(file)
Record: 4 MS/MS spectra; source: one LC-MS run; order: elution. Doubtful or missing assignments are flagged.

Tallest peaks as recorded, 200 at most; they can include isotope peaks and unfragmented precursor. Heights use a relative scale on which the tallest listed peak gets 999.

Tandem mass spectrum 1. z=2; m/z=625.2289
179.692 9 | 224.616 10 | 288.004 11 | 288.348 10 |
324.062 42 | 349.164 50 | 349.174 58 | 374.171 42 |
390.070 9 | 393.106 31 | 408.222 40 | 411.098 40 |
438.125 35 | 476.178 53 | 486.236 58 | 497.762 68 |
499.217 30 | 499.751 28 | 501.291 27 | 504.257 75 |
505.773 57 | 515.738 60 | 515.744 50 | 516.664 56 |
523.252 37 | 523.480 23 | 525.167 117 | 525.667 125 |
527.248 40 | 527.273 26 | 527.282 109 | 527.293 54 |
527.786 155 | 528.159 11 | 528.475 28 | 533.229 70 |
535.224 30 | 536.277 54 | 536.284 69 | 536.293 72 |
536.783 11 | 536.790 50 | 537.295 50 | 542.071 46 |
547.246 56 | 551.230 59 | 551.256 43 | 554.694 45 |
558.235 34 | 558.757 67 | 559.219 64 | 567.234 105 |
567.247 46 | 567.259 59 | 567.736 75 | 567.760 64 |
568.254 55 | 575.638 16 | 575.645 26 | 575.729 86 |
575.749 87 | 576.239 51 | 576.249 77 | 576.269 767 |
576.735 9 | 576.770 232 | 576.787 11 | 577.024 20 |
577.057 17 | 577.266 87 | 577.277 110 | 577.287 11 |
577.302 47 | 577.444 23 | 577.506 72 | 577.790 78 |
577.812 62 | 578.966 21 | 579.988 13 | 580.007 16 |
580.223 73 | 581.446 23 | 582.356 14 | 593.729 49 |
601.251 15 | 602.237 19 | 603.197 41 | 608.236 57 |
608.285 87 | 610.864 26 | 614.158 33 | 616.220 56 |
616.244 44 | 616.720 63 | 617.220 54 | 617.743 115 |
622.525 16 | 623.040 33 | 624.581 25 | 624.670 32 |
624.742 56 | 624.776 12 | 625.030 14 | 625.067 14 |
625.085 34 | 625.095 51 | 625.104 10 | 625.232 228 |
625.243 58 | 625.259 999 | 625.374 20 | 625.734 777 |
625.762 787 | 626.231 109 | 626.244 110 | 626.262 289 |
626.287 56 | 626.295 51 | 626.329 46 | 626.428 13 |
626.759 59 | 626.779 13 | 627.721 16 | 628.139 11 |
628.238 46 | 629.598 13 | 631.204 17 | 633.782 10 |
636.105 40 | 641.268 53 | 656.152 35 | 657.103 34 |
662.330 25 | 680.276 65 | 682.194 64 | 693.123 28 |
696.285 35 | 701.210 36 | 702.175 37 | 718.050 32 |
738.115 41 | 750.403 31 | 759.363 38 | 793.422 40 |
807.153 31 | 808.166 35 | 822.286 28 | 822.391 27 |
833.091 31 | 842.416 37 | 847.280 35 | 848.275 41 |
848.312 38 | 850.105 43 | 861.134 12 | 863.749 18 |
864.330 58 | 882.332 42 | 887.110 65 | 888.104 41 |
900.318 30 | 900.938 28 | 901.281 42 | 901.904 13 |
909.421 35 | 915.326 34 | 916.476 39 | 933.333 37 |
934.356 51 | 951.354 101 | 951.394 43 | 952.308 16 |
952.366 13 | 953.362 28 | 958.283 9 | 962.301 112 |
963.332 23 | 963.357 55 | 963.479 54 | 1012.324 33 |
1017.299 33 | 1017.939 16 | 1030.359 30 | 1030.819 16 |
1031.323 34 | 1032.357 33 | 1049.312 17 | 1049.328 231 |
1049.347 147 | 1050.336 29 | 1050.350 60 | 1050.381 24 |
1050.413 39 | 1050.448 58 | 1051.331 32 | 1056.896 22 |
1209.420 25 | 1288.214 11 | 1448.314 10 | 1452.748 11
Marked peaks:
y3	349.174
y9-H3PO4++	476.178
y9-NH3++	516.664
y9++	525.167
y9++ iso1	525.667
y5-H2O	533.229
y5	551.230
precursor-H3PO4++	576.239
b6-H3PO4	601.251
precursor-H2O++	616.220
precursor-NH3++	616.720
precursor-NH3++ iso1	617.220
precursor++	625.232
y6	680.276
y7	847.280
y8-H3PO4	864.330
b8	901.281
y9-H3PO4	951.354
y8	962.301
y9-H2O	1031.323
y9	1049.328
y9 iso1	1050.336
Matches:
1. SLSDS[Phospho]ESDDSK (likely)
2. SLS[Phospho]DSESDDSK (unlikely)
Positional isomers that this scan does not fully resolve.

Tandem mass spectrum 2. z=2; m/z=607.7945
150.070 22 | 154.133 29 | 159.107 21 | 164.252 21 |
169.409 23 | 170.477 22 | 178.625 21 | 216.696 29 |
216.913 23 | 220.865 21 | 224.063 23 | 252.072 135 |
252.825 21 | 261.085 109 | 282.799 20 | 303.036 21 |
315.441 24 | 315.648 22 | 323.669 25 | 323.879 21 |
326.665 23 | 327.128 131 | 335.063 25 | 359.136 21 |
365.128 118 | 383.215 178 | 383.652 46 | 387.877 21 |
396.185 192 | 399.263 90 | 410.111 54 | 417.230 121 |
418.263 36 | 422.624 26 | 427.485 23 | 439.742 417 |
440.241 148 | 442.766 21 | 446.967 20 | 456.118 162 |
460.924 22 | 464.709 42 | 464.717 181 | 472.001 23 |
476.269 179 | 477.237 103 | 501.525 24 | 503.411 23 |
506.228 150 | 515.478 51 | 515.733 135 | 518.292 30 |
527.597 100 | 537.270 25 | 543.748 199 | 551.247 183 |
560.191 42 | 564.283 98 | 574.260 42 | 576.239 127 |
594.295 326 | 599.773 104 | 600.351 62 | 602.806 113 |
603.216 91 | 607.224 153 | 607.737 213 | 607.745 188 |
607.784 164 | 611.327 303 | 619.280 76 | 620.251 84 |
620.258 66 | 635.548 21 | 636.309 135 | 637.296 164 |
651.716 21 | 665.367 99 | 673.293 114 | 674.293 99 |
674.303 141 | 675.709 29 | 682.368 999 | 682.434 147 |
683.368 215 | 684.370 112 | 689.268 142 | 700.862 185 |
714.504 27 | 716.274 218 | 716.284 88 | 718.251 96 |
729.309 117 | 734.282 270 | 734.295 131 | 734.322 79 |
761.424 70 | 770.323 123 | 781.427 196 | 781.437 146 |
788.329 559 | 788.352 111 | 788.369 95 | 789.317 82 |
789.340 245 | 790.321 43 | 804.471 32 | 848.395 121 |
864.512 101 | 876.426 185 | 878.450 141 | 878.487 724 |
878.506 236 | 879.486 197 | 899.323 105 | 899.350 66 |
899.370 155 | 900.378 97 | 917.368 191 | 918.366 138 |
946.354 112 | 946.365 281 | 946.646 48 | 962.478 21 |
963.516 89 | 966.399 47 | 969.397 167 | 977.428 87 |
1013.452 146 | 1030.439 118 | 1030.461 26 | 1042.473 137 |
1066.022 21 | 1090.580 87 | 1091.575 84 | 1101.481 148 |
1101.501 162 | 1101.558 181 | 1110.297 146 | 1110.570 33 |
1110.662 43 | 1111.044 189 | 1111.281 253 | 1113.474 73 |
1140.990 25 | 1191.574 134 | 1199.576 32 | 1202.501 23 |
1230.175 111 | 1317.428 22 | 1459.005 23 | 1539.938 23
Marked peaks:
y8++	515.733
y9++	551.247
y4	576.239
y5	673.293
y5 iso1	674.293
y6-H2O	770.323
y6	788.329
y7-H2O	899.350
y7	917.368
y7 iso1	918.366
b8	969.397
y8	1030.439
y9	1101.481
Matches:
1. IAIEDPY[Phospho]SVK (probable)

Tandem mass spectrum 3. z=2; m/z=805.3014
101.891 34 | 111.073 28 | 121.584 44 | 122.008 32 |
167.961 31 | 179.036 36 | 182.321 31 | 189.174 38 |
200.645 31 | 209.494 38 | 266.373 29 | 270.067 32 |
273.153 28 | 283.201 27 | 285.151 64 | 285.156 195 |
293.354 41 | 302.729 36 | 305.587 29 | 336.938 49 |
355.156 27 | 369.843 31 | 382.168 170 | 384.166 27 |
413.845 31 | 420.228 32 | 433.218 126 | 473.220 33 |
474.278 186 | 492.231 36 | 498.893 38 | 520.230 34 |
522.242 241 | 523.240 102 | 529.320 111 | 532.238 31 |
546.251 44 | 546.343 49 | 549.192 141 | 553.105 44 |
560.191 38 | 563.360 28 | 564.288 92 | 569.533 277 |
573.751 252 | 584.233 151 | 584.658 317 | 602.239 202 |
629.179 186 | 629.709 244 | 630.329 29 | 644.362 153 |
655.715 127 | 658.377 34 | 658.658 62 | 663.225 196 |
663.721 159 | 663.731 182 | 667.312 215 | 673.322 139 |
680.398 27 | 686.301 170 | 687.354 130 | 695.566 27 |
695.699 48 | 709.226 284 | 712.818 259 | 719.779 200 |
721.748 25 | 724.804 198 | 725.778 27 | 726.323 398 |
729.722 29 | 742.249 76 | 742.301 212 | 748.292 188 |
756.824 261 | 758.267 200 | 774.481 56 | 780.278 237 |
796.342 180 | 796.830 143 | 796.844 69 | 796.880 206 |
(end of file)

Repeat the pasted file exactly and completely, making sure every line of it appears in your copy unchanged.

Record: 4 MS/MS spectra; source: one LC-MS run; order: elution. Doubtful or missing assignments are flagged.

Tallest peaks as recorded, 200 at most; they can include isotope peaks and unfragmented precursor. Heights use a relative scale on which the tallest listed peak gets 999.

Tandem mass spectrum 1. z=2; m/z=625.2289
179.692 9 | 224.616 10 | 288.004 11 | 288.348 10 |
324.062 42 | 349.164 50 | 349.174 58 | 374.171 42 |
390.070 9 | 393.106 31 | 408.222 40 | 411.098 40 |
438.125 35 | 476.178 53 | 486.236 58 | 497.762 68 |
499.217 30 | 499.751 28 | 501.291 27 | 504.257 75 |
505.773 57 | 515.738 60 | 515.744 50 | 516.664 56 |
523.252 37 | 523.480 23 | 525.167 117 | 525.667 125 |
527.248 40 | 527.273 26 | 527.282 109 | 527.293 54 |
527.786 155 | 528.159 11 | 528.475 28 | 533.229 70 |
535.224 30 | 536.277 54 | 536.284 69 | 536.293 72 |
536.783 11 | 536.790 50 | 537.295 50 | 542.071 46 |
547.246 56 | 551.230 59 | 551.256 43 | 554.694 45 |
558.235 34 | 558.757 67 | 559.219 64 | 567.234 105 |
567.247 46 | 567.259 59 | 567.736 75 | 567.760 64 |
568.254 55 | 575.638 16 | 575.645 26 | 575.729 86 |
575.749 87 | 576.239 51 | 576.249 77 | 576.269 767 |
576.735 9 | 576.770 232 | 576.787 11 | 577.024 20 |
577.057 17 | 577.266 87 | 577.277 110 | 577.287 11 |
577.302 47 | 577.444 23 | 577.506 72 | 577.790 78 |
577.812 62 | 578.966 21 | 579.988 13 | 580.007 16 |
580.223 73 | 581.446 23 | 582.356 14 | 593.729 49 |
601.251 15 | 602.237 19 | 603.197 41 | 608.236 57 |
608.285 87 | 610.864 26 | 614.158 33 | 616.220 56 |
616.244 44 | 616.720 63 | 617.220 54 | 617.743 115 |
622.525 16 | 623.040 33 | 624.581 25 | 624.670 32 |
624.742 56 | 624.776 12 | 625.030 14 | 625.067 14 |
625.085 34 | 625.095 51 | 625.104 10 | 625.232 228 |
625.243 58 | 625.259 999 | 625.374 20 | 625.734 777 |
625.762 787 | 626.231 109 | 626.244 110 | 626.262 289 |
626.287 56 | 626.295 51 | 626.329 46 | 626.428 13 |
626.759 59 | 626.779 13 | 627.721 16 | 628.139 11 |
628.238 46 | 629.598 13 | 631.204 17 | 633.782 10 |
636.105 40 | 641.268 53 | 656.152 35 | 657.103 34 |
662.330 25 | 680.276 65 | 682.194 64 | 693.123 28 |
696.285 35 | 701.210 36 | 702.175 37 | 718.050 32 |
738.115 41 | 750.403 31 | 759.363 38 | 793.422 40 |
807.153 31 | 808.166 35 | 822.286 28 | 822.391 27 |
833.091 31 | 842.416 37 | 847.280 35 | 848.275 41 |
848.312 38 | 850.105 43 | 861.134 12 | 863.749 18 |
864.330 58 | 882.332 42 | 887.110 65 | 888.104 41 |
900.318 30 | 900.938 28 | 901.281 42 | 901.904 13 |
909.421 35 | 915.326 34 | 916.476 39 | 933.333 37 |
934.356 51 | 951.354 101 | 951.394 43 | 952.308 16 |
952.366 13 | 953.362 28 | 958.283 9 | 962.301 112 |
963.332 23 | 963.357 55 | 963.479 54 | 1012.324 33 |
1017.299 33 | 1017.939 16 | 1030.359 30 | 1030.819 16 |
1031.323 34 | 1032.357 33 | 1049.312 17 | 1049.328 231 |
1049.347 147 | 1050.336 29 | 1050.350 60 | 1050.381 24 |
1050.413 39 | 1050.448 58 | 1051.331 32 | 1056.896 22 |
1209.420 25 | 1288.214 11 | 1448.314 10 | 1452.748 11
Marked peaks:
y3	349.174
y9-H3PO4++	476.178
y9-NH3++	516.664
y9++	525.167
y9++ iso1	525.667
y5-H2O	533.229
y5	551.230
precursor-H3PO4++	576.239
b6-H3PO4	601.251
precursor-H2O++	616.220
precursor-NH3++	616.720
precursor-NH3++ iso1	617.220
precursor++	625.232
y6	680.276
y7	847.280
y8-H3PO4	864.330
b8	901.281
y9-H3PO4	951.354
y8	962.301
y9-H2O	1031.323
y9	1049.328
y9 iso1	1050.336
Matches:
1. SLSDS[Phospho]ESDDSK (likely)
2. SLS[Phospho]DSESDDSK (unlikely)
Positional isomers that this scan does not fully resolve.

Tandem mass spectrum 2. z=2; m/z=607.7945
150.070 22 | 154.133 29 | 159.107 21 | 164.252 21 |
169.409 23 | 170.477 22 | 178.625 21 | 216.696 29 |
216.913 23 | 220.865 21 | 224.063 23 | 252.072 135 |
252.825 21 | 261.085 109 | 282.799 20 | 303.036 21 |
315.441 24 | 315.648 22 | 323.669 25 | 323.879 21 |
326.665 23 | 327.128 131 | 335.063 25 | 359.136 21 |
365.128 118 | 383.215 178 | 383.652 46 | 387.877 21 |
396.185 192 | 399.263 90 | 410.111 54 | 417.230 121 |
418.263 36 | 422.624 26 | 427.485 23 | 439.742 417 |
440.241 148 | 442.766 21 | 446.967 20 | 456.118 162 |
460.924 22 | 464.709 42 | 464.717 181 | 472.001 23 |
476.269 179 | 477.237 103 | 501.525 24 | 503.411 23 |
506.228 150 | 515.478 51 | 515.733 135 | 518.292 30 |
527.597 100 | 537.270 25 | 543.748 199 | 551.247 183 |
560.191 42 | 564.283 98 | 574.260 42 | 576.239 127 |
594.295 326 | 599.773 104 | 600.351 62 | 602.806 113 |
603.216 91 | 607.224 153 | 607.737 213 | 607.745 188 |
607.784 164 | 611.327 303 | 619.280 76 | 620.251 84 |
620.258 66 | 635.548 21 | 636.309 135 | 637.296 164 |
651.716 21 | 665.367 99 | 673.293 114 | 674.293 99 |
674.303 141 | 675.709 29 | 682.368 999 | 682.434 147 |
683.368 215 | 684.370 112 | 689.268 142 | 700.862 185 |
714.504 27 | 716.274 218 | 716.284 88 | 718.251 96 |
729.309 117 | 734.282 270 | 734.295 131 | 734.322 79 |
761.424 70 | 770.323 123 | 781.427 196 | 781.437 146 |
788.329 559 | 788.352 111 | 788.369 95 | 789.317 82 |
789.340 245 | 790.321 43 | 804.471 32 | 848.395 121 |
864.512 101 | 876.426 185 | 878.450 141 | 878.487 724 |
878.506 236 | 879.486 197 | 899.323 105 | 899.350 66 |
899.370 155 | 900.378 97 | 917.368 191 | 918.366 138 |
946.354 112 | 946.365 281 | 946.646 48 | 962.478 21 |
963.516 89 | 966.399 47 | 969.397 167 | 977.428 87 |
1013.452 146 | 1030.439 118 | 1030.461 26 | 1042.473 137 |
1066.022 21 | 1090.580 87 | 1091.575 84 | 1101.481 148 |
1101.501 162 | 1101.558 181 | 1110.297 146 | 1110.570 33 |
1110.662 43 | 1111.044 189 | 1111.281 253 | 1113.474 73 |
1140.990 25 | 1191.574 134 | 1199.576 32 | 1202.501 23 |
1230.175 111 | 1317.428 22 | 1459.005 23 | 1539.938 23
Marked peaks:
y8++	515.733
y9++	551.247
y4	576.239
y5	673.293
y5 iso1	674.293
y6-H2O	770.323
y6	788.329
y7-H2O	899.350
y7	917.368
y7 iso1	918.366
b8	969.397
y8	1030.439
y9	1101.481
Matches:
1. IAIEDPY[Phospho]SVK (probable)

Tandem mass spectrum 3. z=2; m/z=805.3014
101.891 34 | 111.073 28 | 121.584 44 | 122.008 32 |
167.961 31 | 179.036 36 | 182.321 31 | 189.174 38 |
200.645 31 | 209.494 38 | 266.373 29 | 270.067 32 |
273.153 28 | 283.201 27 | 285.151 64 | 285.156 195 |
293.354 41 | 302.729 36 | 305.587 29 | 336.938 49 |
355.156 27 | 369.843 31 | 382.168 170 | 384.166 27 |
413.845 31 | 420.228 32 | 433.218 126 | 473.220 33 |
474.278 186 | 492.231 36 | 498.893 38 | 520.230 34 |
522.242 241 | 523.240 102 | 529.320 111 | 532.238 31 |
546.251 44 | 546.343 49 | 549.192 141 | 553.105 44 |
560.191 38 | 563.360 28 | 564.288 92 | 569.533 277 |
573.751 252 | 584.233 151 | 584.658 317 | 602.239 202 |
629.179 186 | 629.709 244 | 630.329 29 | 644.362 153 |
655.715 127 | 658.377 34 | 658.658 62 | 663.225 196 |
663.721 159 | 663.731 182 | 667.312 215 | 673.322 139 |
680.398 27 | 686.301 170 | 687.354 130 | 695.566 27 |
695.699 48 | 709.226 284 | 712.818 259 | 719.779 200 |
721.748 25 | 724.804 198 | 725.778 27 | 726.323 398 |
729.722 29 | 742.249 76 | 742.301 212 | 748.292 188 |
756.824 261 | 758.267 200 | 774.481 56 | 780.278 237 |
796.342 180 | 796.830 143 | 796.844 69 | 796.880 206 |